In this lesson we study and prepare for the Ascension of Christ. Today is the 3rd and final day of the Minor Rogation. These are days of prayer and fasting for repentance as well as for a good harvest. Today is also the Vigil of the Ascension since it is the final of the three Minor Rogation days.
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The Monday, Tuesday, and Wednesday before Ascension Thursday are referred to as the Minor Rogation. These days have their origin back in 470 AD by Bishop Mamertus of Vienna. In time, they were eventually adopted as part of the Church's Universal Calendar.
The Wikipedia entry for Rogation Days is rather correct when it states:
The word "Rogation" comes from the Latin verb rogare, meaning "to ask", and was applied to this time of the liturgical year because the Gospel reading for the previous Sunday included the passage "Ask and ye shall receive" (cf. John 16:24). The Sunday itself was often called Rogation Sunday as a result, and marked the start of a three-week period (ending on Trinity Sunday), when Roman Catholic and Anglican clergy did not solemnize marriages (two other such periods of marital prohibition also formerly existed, one beginning on the first Sunday in Advent and continuing through the Octave of Epiphany, or 13 January, and the other running from Septuagesima until the Octave of Easter, the Sunday after Easter).
For hundreds of years, the Faithful would observe these Minor Rogations - the 3rd of which occurs on the Vigil of the Ascension - by prayer and fasting. At this time, it is customarily to have the crops in one's fields blessed by a priest in violet colored vestments. Rogation Days were characterized by the Rogation procession in which parishioners, led by the minister, churchwarden, and choirboys, would proceed around the boundary of their parish and pray for its protection in the forthcoming year.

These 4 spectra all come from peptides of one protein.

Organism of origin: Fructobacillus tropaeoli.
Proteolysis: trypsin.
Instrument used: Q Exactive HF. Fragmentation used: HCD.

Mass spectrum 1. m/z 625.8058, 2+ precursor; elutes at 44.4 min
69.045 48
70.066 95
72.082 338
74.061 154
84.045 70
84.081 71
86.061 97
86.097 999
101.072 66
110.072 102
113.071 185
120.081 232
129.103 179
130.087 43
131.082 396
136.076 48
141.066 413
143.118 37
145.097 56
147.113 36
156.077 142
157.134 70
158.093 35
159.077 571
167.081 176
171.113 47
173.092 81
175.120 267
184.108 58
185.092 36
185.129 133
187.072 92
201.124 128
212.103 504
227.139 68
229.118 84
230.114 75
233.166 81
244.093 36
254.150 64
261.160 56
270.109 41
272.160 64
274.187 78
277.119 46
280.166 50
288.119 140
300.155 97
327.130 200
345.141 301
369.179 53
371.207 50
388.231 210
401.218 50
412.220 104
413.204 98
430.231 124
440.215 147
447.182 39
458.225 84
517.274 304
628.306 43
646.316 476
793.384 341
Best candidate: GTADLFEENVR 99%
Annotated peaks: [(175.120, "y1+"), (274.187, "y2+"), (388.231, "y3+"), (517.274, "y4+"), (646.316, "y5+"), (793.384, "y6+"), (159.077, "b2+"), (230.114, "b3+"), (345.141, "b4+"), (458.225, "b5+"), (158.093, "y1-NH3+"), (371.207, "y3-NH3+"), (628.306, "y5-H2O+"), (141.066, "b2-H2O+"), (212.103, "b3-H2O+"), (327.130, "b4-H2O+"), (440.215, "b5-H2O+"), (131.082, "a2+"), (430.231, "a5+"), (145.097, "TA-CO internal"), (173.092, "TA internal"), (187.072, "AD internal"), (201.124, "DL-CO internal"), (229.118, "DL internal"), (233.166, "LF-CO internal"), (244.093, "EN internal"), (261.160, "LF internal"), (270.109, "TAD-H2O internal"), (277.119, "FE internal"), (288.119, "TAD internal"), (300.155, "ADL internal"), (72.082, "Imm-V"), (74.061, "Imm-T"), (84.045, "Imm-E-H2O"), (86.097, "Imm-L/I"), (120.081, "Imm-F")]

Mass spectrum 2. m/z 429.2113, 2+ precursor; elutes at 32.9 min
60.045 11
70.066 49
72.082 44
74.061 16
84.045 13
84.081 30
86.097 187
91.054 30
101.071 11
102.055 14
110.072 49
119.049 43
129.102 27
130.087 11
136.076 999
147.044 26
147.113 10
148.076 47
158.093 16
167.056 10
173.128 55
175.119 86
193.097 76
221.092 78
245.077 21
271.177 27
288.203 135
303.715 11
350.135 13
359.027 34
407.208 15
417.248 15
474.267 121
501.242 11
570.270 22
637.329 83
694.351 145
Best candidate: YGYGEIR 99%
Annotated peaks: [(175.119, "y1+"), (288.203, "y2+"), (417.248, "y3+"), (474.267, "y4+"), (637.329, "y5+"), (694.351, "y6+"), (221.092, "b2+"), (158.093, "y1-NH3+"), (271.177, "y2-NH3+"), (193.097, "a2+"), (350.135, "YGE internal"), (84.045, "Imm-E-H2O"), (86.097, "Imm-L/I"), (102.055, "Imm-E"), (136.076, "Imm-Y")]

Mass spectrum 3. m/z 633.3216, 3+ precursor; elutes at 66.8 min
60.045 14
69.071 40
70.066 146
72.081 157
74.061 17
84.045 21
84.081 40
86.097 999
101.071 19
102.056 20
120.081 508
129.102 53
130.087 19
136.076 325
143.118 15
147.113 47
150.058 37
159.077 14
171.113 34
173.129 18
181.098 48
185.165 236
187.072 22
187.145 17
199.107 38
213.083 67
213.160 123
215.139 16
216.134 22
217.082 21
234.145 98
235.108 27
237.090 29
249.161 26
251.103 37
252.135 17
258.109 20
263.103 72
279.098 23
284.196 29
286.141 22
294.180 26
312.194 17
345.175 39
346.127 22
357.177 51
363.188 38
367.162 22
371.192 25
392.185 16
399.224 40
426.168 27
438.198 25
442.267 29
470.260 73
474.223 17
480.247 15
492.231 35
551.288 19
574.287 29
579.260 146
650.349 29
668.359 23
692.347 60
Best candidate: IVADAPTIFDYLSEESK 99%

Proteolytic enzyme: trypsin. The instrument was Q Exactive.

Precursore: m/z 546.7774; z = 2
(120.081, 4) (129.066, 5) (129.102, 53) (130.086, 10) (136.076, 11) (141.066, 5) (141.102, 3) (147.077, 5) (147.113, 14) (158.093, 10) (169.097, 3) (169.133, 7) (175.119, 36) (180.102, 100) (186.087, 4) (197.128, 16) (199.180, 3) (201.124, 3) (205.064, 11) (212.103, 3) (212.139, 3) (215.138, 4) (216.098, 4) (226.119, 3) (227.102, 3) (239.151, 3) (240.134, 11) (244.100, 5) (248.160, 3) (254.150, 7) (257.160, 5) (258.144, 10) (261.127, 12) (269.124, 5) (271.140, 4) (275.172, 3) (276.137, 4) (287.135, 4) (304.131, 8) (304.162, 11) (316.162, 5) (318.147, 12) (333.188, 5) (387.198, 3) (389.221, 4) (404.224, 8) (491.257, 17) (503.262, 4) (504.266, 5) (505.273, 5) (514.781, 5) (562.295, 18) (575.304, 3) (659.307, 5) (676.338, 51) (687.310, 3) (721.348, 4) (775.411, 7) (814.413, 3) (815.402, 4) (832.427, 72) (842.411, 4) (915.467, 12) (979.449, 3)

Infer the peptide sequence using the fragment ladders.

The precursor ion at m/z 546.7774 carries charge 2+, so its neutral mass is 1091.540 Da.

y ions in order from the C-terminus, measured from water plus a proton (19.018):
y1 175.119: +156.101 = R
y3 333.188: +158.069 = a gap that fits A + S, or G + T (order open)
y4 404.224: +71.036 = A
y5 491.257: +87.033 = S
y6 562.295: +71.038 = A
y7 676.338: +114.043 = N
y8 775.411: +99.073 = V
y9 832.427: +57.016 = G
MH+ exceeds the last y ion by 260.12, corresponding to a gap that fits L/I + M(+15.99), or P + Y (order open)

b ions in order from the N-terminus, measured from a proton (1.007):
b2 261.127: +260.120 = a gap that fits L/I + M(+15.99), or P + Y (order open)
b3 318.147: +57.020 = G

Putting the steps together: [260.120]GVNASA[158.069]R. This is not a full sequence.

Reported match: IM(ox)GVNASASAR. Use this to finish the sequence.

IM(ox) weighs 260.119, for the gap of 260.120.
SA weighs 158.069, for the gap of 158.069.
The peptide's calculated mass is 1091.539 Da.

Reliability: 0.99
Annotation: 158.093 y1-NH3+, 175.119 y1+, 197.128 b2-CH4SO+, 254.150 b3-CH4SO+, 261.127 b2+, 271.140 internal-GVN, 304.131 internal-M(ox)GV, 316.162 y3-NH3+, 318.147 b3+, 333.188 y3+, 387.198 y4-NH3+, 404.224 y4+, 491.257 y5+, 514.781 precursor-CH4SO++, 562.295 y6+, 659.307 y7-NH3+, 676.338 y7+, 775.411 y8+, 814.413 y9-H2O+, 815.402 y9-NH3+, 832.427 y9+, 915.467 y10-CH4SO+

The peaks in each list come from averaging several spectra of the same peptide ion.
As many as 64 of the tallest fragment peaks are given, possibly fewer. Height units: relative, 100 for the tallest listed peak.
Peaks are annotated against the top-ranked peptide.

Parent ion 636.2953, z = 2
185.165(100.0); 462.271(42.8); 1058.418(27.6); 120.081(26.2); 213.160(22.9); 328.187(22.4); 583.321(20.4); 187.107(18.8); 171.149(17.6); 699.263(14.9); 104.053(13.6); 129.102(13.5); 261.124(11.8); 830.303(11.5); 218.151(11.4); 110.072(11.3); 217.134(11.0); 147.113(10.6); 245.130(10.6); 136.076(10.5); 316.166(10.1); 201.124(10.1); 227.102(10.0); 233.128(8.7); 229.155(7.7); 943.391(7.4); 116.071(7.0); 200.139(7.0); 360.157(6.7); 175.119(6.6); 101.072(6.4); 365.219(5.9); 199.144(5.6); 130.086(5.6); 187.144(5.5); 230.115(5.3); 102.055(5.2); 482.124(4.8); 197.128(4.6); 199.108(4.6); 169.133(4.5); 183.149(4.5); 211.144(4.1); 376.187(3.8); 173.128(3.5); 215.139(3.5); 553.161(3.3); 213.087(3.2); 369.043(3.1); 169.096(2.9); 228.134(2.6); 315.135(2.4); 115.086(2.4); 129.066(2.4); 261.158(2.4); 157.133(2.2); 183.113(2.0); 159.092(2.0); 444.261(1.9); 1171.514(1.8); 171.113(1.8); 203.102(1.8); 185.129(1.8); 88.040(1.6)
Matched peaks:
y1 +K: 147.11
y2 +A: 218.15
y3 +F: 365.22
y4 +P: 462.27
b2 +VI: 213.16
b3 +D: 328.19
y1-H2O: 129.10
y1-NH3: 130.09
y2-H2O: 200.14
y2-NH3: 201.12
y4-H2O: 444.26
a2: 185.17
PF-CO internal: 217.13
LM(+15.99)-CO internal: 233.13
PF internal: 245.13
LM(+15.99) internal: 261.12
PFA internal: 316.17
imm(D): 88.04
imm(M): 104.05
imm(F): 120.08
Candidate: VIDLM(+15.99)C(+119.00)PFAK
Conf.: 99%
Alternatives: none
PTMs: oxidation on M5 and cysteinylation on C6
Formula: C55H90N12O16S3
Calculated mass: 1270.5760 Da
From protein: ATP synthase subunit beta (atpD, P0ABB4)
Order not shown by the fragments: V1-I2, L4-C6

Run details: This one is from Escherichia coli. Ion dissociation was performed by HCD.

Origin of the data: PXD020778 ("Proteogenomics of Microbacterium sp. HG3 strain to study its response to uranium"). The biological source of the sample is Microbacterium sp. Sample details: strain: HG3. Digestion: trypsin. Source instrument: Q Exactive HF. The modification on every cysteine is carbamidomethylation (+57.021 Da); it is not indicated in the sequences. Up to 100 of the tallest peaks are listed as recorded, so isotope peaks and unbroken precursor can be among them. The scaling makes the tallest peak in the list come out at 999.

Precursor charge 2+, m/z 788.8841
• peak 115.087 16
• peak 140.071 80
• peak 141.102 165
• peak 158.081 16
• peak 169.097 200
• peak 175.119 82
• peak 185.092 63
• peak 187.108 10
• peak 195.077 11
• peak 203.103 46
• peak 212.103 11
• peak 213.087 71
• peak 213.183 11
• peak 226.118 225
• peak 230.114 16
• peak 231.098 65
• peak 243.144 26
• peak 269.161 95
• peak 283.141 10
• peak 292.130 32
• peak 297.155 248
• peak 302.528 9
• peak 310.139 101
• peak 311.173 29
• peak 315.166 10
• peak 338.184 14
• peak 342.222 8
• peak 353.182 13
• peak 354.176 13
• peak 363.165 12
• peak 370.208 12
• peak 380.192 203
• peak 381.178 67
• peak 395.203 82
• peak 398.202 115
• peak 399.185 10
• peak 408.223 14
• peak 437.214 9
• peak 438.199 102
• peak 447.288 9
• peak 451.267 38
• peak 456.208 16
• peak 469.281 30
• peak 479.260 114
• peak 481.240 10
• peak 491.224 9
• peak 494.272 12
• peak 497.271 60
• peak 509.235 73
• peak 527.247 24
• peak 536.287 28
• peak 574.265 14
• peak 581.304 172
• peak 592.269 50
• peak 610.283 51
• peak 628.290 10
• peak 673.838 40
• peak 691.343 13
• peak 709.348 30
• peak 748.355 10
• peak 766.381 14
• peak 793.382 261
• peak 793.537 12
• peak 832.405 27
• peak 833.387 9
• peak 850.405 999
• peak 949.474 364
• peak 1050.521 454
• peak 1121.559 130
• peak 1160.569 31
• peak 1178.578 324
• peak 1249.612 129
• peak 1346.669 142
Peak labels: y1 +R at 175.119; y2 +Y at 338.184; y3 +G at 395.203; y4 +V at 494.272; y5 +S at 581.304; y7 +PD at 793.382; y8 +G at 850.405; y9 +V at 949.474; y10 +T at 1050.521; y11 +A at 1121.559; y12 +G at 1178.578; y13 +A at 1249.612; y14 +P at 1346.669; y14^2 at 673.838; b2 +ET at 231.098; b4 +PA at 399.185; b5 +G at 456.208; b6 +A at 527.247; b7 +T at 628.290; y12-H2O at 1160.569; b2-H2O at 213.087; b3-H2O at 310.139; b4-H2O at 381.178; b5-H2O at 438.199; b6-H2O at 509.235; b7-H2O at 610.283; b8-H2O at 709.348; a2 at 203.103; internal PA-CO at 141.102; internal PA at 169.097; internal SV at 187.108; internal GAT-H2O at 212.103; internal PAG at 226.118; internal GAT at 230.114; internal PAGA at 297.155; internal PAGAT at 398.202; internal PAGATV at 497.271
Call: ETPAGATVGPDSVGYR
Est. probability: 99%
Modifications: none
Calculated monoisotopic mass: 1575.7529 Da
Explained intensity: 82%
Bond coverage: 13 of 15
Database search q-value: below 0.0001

According to the great Church Father, St. Augustine, the Feast of the Ascension is of Apostolic origin. As early as the fifth century, documentation of this feast is preserved. The Pilgrimage of Aetheria speaks of the vigil of this feast and of the feast itself, as they were kept in the church built over the grotto in Bethlehem in which Christ was born
Since the 15th century (at the time of His Holiness Leo III) and up until the Second Vatican Council, the Ascension had an associated Octave attached to it for the Church – and the faithful – to prepare for the Feast of Pentecost. Predating this octave is the long established practice of having a Vigil for the Ascension.
While the Feast of the Ascension – despite its high rank as one of the most important holy days in the year – has fallen into obscurity and lack of observance in many areas, it is still a public holiday in many countries. ... Please purchase this lesson to continue learning.
Vigil of the Ascension is part of the following course(s):